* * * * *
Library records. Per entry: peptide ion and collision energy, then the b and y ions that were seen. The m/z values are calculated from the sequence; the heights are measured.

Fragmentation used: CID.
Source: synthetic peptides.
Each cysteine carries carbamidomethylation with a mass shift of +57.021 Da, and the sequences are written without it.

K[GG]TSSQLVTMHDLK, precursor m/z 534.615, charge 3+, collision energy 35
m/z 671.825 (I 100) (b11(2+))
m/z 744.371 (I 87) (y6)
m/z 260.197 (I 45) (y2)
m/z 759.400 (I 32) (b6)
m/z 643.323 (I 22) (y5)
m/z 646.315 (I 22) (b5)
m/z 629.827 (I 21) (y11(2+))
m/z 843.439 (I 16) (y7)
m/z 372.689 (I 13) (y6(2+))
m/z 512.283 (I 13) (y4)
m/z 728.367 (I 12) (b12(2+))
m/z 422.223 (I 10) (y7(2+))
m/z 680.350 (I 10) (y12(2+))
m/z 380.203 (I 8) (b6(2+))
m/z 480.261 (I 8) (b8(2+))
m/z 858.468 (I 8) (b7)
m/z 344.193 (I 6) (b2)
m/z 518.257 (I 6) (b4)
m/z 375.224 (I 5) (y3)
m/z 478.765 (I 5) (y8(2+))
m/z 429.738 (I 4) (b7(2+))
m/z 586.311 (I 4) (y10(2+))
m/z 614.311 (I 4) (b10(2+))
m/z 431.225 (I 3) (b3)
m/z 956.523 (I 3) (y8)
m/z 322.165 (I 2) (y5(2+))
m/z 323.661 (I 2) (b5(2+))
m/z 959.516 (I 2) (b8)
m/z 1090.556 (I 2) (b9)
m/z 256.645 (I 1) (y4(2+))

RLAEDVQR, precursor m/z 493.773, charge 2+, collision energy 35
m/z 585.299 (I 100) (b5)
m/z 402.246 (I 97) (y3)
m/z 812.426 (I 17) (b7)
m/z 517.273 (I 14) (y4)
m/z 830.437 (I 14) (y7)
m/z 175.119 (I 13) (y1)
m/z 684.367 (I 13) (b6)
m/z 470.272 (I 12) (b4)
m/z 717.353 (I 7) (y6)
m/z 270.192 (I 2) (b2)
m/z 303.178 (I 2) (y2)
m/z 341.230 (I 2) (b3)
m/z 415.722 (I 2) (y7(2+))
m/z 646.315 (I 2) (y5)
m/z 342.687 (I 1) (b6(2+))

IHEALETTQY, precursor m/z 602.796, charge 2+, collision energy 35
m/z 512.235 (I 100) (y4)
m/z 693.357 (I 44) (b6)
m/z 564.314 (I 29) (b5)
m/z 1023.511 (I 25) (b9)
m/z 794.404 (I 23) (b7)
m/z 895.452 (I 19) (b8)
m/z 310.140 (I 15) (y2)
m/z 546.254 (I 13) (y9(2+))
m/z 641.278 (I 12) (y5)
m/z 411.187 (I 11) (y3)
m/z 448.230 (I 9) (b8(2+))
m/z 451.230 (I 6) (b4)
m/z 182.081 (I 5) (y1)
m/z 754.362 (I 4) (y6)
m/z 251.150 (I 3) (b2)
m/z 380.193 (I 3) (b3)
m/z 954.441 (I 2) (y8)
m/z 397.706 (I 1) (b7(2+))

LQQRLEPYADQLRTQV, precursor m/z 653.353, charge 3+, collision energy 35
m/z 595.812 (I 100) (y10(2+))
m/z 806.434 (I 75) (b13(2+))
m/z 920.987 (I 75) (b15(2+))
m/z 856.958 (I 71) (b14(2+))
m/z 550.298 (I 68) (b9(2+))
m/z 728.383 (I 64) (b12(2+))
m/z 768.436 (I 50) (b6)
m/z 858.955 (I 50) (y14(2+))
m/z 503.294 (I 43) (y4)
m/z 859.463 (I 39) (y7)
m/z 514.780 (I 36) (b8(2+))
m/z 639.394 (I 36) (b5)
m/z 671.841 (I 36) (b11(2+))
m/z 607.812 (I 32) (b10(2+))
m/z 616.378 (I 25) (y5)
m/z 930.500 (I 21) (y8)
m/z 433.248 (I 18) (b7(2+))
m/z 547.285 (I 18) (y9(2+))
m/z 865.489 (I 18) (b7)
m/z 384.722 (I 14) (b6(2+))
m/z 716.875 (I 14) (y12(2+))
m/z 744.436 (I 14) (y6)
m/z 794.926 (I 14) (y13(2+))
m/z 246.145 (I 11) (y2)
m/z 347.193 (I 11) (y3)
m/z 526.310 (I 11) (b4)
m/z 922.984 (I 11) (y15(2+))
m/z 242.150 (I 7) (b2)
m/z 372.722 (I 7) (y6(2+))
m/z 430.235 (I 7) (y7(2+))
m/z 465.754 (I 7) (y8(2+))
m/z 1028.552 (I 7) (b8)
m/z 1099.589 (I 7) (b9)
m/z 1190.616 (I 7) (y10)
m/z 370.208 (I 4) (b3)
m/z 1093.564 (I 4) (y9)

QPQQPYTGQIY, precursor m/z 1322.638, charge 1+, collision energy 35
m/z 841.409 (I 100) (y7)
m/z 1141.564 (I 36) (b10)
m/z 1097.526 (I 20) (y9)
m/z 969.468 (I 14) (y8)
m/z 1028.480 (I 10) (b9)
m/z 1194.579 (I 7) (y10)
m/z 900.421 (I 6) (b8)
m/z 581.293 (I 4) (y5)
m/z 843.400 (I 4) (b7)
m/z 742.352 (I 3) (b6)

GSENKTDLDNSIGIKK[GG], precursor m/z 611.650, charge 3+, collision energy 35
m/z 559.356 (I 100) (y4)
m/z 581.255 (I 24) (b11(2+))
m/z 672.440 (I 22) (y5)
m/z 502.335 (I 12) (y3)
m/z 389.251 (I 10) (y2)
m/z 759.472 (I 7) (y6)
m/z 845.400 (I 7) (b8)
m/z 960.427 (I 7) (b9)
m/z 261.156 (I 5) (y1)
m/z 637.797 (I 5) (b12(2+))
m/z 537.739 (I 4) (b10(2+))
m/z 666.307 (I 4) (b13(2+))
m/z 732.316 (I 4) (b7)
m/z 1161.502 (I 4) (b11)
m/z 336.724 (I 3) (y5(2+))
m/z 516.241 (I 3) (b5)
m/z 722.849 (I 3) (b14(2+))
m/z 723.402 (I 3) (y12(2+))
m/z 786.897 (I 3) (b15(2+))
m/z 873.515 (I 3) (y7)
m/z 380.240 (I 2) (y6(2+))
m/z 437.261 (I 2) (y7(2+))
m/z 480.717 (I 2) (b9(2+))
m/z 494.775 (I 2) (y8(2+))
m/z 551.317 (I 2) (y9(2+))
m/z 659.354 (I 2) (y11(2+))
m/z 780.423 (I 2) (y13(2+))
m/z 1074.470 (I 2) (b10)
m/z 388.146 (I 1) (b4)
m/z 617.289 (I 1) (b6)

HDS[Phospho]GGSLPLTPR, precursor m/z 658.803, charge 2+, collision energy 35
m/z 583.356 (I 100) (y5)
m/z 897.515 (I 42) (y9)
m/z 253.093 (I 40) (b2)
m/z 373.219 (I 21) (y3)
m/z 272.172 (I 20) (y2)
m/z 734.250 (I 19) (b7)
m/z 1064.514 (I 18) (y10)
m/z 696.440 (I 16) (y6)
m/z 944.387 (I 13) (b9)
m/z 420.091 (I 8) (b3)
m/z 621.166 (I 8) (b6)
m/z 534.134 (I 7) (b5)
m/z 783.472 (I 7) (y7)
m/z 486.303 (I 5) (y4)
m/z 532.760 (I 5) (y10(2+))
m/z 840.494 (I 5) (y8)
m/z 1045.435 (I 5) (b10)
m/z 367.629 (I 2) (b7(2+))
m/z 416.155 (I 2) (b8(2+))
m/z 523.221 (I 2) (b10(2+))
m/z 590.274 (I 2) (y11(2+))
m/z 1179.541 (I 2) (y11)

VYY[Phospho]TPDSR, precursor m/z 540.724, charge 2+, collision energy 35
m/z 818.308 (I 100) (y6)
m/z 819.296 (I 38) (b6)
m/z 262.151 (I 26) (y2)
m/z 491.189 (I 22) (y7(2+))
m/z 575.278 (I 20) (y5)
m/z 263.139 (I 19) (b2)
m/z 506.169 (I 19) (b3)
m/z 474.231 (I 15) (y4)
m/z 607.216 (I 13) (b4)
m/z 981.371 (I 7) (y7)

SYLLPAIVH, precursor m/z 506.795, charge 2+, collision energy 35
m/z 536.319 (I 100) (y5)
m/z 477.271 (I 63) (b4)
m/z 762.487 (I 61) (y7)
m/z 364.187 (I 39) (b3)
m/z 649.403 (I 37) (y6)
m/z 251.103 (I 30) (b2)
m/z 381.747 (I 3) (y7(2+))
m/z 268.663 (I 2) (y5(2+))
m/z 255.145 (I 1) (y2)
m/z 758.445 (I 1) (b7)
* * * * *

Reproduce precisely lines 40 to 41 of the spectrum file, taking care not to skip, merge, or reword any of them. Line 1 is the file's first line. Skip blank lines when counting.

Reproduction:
m/z 517.273 (I 14) (y4)
m/z 830.437 (I 14) (y7)